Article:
Today marks World Book Day in the UK, so here's a reminder of Susan Omand's look at the enjoyment of reading...
I can’t remember the last novel I read purely for the pleasure of it. Don’t get me wrong, I read a LOT, probably more than most people, and I enjoy a lot of what I read but there is always an ulterior motive to it. I read for my work with an audiobook production house, to check that the spoken word matches the written one. I read for my work here at DCMG HQ, to give a review or feedback. I read for reference and to learn things, to make better informed opinions or decisions about the world around me. And, probably the closest I’ve come to reading for enjoyment in recent years, I read for inspiration as an artist, to let the words of others paint their pictures in my head, so that I can put onto paper or screen my visual interpretation of their imagination.
And this is where reading wins out over watching films or television every time for me. For me, watching a film doesn't fire the synapses nearly as much as reading a book, because it is all laid out in front of you, already committed to solid form and doesn’t require much, if any, imagination to follow the story. It may also lead you to accept the on-screen version of how things look as being the “correct version” but it is not your version so you don’t buy into it as much. When you watch a story unfold on a screen you are seeing the realisation of somebody else’s vision of it, usually the director, and it may not even be their complete vision of it as practicalities often get in the way of invention unless the film has a huge CGI budget. So, no matter how well it is presented, you are always an observer to a film, never a participant as is the case with a book where you build your own scenery, add your own actors, whether real or not, and hear the voices sounding you want to hear them. You get drawn into the story a lot more because of this and, I think, get a lot more back from it, not just for this one book but for all stories, as using your imagination, like exercising any muscle, makes it stronger. However, like exercise, reading takes a lot more time and effort than watching a film because you have to use your imagination and take in all the guiding points from the author to help you build the scenery and populate the stage in your mind. Time maybe not many people have these days.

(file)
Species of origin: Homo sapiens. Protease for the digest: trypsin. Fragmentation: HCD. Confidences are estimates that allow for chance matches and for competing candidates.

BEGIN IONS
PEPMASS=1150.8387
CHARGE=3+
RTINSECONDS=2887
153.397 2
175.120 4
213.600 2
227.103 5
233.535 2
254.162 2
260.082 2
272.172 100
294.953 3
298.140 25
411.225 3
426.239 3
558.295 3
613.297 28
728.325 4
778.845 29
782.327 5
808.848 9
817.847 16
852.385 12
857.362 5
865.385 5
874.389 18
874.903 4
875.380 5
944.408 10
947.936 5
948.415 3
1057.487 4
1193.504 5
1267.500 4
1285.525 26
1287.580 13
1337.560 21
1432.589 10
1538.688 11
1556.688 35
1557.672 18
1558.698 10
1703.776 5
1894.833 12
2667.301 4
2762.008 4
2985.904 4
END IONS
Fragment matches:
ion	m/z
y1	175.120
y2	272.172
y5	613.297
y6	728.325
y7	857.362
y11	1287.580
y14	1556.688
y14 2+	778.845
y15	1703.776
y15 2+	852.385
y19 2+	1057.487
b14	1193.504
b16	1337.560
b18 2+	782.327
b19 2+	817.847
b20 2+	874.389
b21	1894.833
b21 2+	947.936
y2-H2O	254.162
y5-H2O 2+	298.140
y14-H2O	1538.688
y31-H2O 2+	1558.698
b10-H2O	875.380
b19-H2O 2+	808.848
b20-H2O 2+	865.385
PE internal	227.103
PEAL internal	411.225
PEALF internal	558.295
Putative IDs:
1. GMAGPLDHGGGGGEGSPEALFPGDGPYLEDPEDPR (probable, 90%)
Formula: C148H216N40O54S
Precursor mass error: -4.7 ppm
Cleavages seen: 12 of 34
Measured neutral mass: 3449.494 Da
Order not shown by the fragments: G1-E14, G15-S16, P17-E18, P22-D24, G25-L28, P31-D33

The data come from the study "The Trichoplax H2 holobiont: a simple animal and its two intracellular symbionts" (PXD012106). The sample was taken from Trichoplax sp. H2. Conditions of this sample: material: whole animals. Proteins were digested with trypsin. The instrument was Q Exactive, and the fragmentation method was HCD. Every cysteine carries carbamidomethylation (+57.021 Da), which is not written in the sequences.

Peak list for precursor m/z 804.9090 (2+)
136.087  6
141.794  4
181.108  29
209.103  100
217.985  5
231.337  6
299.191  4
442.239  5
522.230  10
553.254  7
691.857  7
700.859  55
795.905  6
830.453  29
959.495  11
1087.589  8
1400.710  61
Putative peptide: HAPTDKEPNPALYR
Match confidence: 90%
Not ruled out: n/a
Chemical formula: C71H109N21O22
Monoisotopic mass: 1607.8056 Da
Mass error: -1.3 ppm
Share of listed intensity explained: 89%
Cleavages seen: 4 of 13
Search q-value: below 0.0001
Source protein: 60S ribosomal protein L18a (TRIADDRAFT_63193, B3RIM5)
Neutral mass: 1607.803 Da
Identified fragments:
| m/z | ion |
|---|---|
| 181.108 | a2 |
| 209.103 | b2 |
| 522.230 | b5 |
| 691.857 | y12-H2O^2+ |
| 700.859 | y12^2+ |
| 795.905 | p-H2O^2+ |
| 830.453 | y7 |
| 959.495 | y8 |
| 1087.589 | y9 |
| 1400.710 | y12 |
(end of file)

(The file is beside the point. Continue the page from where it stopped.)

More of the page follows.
I know some will argue that watching films has a similar effect for them, and you only have to look at Steve's “what if” fantasy casting articles on this very site to see that watching films can indeed fire off imaginative flights of fancy as he makes a story his own by adding the actors and directors that he would want to see in them, but this is a rare and wonderful thing.
World Book Day is the world’s biggest campaign to provide every child and young person in the country with a book of their own. But I think that everyone needs reminded that reading should not be something that you leave behind you after you leave school. So this week, to celebrate World Book Day, here’s a challenge. Read something, anything at all, purely for the enjoyment of reading it. Take time over it, exercise your imagination, indulge your sensory perceptions, create the scenes in your head and completely engage with the story. I guarantee you’ll feel better for it.
Find out more about World Book Day (celebrated in the rest of the world on 23rd April but here in the UK on the first Thursday in March) HERE.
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